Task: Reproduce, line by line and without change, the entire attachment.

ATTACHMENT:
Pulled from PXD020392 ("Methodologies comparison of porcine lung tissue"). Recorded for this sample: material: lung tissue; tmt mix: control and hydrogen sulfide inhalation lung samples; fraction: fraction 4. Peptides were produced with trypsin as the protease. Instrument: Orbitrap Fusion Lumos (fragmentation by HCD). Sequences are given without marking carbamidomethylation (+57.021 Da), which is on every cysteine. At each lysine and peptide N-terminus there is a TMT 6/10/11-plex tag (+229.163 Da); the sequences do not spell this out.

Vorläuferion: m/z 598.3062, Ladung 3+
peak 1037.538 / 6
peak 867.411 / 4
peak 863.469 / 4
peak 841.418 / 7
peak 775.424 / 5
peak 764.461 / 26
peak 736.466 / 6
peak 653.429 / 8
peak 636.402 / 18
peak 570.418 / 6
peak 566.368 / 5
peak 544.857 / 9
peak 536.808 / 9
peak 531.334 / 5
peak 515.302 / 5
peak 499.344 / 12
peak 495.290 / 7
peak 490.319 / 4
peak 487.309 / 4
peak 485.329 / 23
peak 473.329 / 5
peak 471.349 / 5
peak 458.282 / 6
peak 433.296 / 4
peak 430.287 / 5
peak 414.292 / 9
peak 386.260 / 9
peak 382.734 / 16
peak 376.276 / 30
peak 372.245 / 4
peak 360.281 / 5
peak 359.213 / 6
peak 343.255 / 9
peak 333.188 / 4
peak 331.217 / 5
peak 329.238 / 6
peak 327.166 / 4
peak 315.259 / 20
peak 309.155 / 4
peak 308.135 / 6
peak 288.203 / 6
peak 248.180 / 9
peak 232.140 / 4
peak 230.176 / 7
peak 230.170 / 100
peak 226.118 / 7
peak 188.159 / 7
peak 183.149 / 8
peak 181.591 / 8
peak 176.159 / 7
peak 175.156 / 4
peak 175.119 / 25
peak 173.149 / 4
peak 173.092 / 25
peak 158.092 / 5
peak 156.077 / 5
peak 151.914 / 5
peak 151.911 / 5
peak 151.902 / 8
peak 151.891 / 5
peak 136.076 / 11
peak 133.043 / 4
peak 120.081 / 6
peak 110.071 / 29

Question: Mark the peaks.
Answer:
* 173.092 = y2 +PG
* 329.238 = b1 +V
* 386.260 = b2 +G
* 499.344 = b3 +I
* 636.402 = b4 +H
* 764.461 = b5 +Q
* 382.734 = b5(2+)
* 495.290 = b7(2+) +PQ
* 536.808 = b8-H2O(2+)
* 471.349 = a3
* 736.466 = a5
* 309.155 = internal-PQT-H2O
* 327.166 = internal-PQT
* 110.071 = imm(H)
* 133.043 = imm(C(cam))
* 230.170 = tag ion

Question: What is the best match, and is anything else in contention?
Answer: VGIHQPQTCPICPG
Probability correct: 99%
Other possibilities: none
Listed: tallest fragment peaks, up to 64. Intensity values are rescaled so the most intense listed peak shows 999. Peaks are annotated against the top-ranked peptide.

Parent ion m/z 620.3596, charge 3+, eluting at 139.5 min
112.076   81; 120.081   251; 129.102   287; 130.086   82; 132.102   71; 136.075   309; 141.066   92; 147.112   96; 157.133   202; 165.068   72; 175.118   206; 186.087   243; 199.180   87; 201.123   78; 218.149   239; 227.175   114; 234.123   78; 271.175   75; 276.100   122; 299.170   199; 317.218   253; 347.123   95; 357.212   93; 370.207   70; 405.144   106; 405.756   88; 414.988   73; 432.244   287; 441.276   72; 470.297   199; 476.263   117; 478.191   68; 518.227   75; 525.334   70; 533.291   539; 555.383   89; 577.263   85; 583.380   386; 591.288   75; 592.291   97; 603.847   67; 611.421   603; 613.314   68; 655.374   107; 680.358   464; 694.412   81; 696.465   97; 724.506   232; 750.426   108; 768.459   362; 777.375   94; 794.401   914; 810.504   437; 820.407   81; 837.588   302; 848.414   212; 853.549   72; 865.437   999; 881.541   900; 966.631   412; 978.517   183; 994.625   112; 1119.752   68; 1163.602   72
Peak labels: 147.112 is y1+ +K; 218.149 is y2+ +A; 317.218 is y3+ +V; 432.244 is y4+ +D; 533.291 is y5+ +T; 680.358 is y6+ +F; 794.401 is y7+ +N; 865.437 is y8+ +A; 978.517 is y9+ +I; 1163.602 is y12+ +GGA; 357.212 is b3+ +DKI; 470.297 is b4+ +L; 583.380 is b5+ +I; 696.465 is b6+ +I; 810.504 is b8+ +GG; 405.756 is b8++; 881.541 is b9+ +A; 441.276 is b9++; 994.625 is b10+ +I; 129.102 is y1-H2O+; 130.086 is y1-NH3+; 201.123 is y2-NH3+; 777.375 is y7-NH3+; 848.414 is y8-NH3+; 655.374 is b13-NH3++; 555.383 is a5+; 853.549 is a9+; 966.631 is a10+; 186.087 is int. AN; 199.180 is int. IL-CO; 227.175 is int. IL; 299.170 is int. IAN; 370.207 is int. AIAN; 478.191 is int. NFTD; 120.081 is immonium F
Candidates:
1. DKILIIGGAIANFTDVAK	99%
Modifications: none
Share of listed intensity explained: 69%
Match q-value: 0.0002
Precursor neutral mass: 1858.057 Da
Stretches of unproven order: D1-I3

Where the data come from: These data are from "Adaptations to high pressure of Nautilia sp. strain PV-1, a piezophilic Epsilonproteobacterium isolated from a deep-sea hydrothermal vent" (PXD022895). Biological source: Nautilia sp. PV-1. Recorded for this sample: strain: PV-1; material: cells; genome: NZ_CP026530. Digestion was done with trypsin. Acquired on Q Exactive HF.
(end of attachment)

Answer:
Pulled from PXD020392 ("Methodologies comparison of porcine lung tissue"). Recorded for this sample: material: lung tissue; tmt mix: control and hydrogen sulfide inhalation lung samples; fraction: fraction 4. Peptides were produced with trypsin as the protease. Instrument: Orbitrap Fusion Lumos (fragmentation by HCD). Sequences are given without marking carbamidomethylation (+57.021 Da), which is on every cysteine. At each lysine and peptide N-terminus there is a TMT 6/10/11-plex tag (+229.163 Da); the sequences do not spell this out.

Vorläuferion: m/z 598.3062, Ladung 3+
peak 1037.538 / 6
peak 867.411 / 4
peak 863.469 / 4
peak 841.418 / 7
peak 775.424 / 5
peak 764.461 / 26
peak 736.466 / 6
peak 653.429 / 8
peak 636.402 / 18
peak 570.418 / 6
peak 566.368 / 5
peak 544.857 / 9
peak 536.808 / 9
peak 531.334 / 5
peak 515.302 / 5
peak 499.344 / 12
peak 495.290 / 7
peak 490.319 / 4
peak 487.309 / 4
peak 485.329 / 23
peak 473.329 / 5
peak 471.349 / 5
peak 458.282 / 6
peak 433.296 / 4
peak 430.287 / 5
peak 414.292 / 9
peak 386.260 / 9
peak 382.734 / 16
peak 376.276 / 30
peak 372.245 / 4
peak 360.281 / 5
peak 359.213 / 6
peak 343.255 / 9
peak 333.188 / 4
peak 331.217 / 5
peak 329.238 / 6
peak 327.166 / 4
peak 315.259 / 20
peak 309.155 / 4
peak 308.135 / 6
peak 288.203 / 6
peak 248.180 / 9
peak 232.140 / 4
peak 230.176 / 7
peak 230.170 / 100
peak 226.118 / 7
peak 188.159 / 7
peak 183.149 / 8
peak 181.591 / 8
peak 176.159 / 7
peak 175.156 / 4
peak 175.119 / 25
peak 173.149 / 4
peak 173.092 / 25
peak 158.092 / 5
peak 156.077 / 5
peak 151.914 / 5
peak 151.911 / 5
peak 151.902 / 8
peak 151.891 / 5
peak 136.076 / 11
peak 133.043 / 4
peak 120.081 / 6
peak 110.071 / 29

Question: Mark the peaks.
Answer:
* 173.092 = y2 +PG
* 329.238 = b1 +V
* 386.260 = b2 +G
* 499.344 = b3 +I
* 636.402 = b4 +H
* 764.461 = b5 +Q
* 382.734 = b5(2+)
* 495.290 = b7(2+) +PQ
* 536.808 = b8-H2O(2+)
* 471.349 = a3
* 736.466 = a5
* 309.155 = internal-PQT-H2O
* 327.166 = internal-PQT
* 110.071 = imm(H)
* 133.043 = imm(C(cam))
* 230.170 = tag ion

Question: What is the best match, and is anything else in contention?
Answer: VGIHQPQTCPICPG
Probability correct: 99%
Other possibilities: none
Listed: tallest fragment peaks, up to 64. Intensity values are rescaled so the most intense listed peak shows 999. Peaks are annotated against the top-ranked peptide.

Parent ion m/z 620.3596, charge 3+, eluting at 139.5 min
112.076   81; 120.081   251; 129.102   287; 130.086   82; 132.102   71; 136.075   309; 141.066   92; 147.112   96; 157.133   202; 165.068   72; 175.118   206; 186.087   243; 199.180   87; 201.123   78; 218.149   239; 227.175   114; 234.123   78; 271.175   75; 276.100   122; 299.170   199; 317.218   253; 347.123   95; 357.212   93; 370.207   70; 405.144   106; 405.756   88; 414.988   73; 432.244   287; 441.276   72; 470.297   199; 476.263   117; 478.191   68; 518.227   75; 525.334   70; 533.291   539; 555.383   89; 577.263   85; 583.380   386; 591.288   75; 592.291   97; 603.847   67; 611.421   603; 613.314   68; 655.374   107; 680.358   464; 694.412   81; 696.465   97; 724.506   232; 750.426   108; 768.459   362; 777.375   94; 794.401   914; 810.504   437; 820.407   81; 837.588   302; 848.414   212; 853.549   72; 865.437   999; 881.541   900; 966.631   412; 978.517   183; 994.625   112; 1119.752   68; 1163.602   72
Peak labels: 147.112 is y1+ +K; 218.149 is y2+ +A; 317.218 is y3+ +V; 432.244 is y4+ +D; 533.291 is y5+ +T; 680.358 is y6+ +F; 794.401 is y7+ +N; 865.437 is y8+ +A; 978.517 is y9+ +I; 1163.602 is y12+ +GGA; 357.212 is b3+ +DKI; 470.297 is b4+ +L; 583.380 is b5+ +I; 696.465 is b6+ +I; 810.504 is b8+ +GG; 405.756 is b8++; 881.541 is b9+ +A; 441.276 is b9++; 994.625 is b10+ +I; 129.102 is y1-H2O+; 130.086 is y1-NH3+; 201.123 is y2-NH3+; 777.375 is y7-NH3+; 848.414 is y8-NH3+; 655.374 is b13-NH3++; 555.383 is a5+; 853.549 is a9+; 966.631 is a10+; 186.087 is int. AN; 199.180 is int. IL-CO; 227.175 is int. IL; 299.170 is int. IAN; 370.207 is int. AIAN; 478.191 is int. NFTD; 120.081 is immonium F
Candidates:
1. DKILIIGGAIANFTDVAK	99%
Modifications: none
Share of listed intensity explained: 69%
Match q-value: 0.0002
Precursor neutral mass: 1858.057 Da
Stretches of unproven order: D1-I3

Where the data come from: These data are from "Adaptations to high pressure of Nautilia sp. strain PV-1, a piezophilic Epsilonproteobacterium isolated from a deep-sea hydrothermal vent" (PXD022895). Biological source: Nautilia sp. PV-1. Recorded for this sample: strain: PV-1; material: cells; genome: NZ_CP026530. Digestion was done with trypsin. Acquired on Q Exactive HF.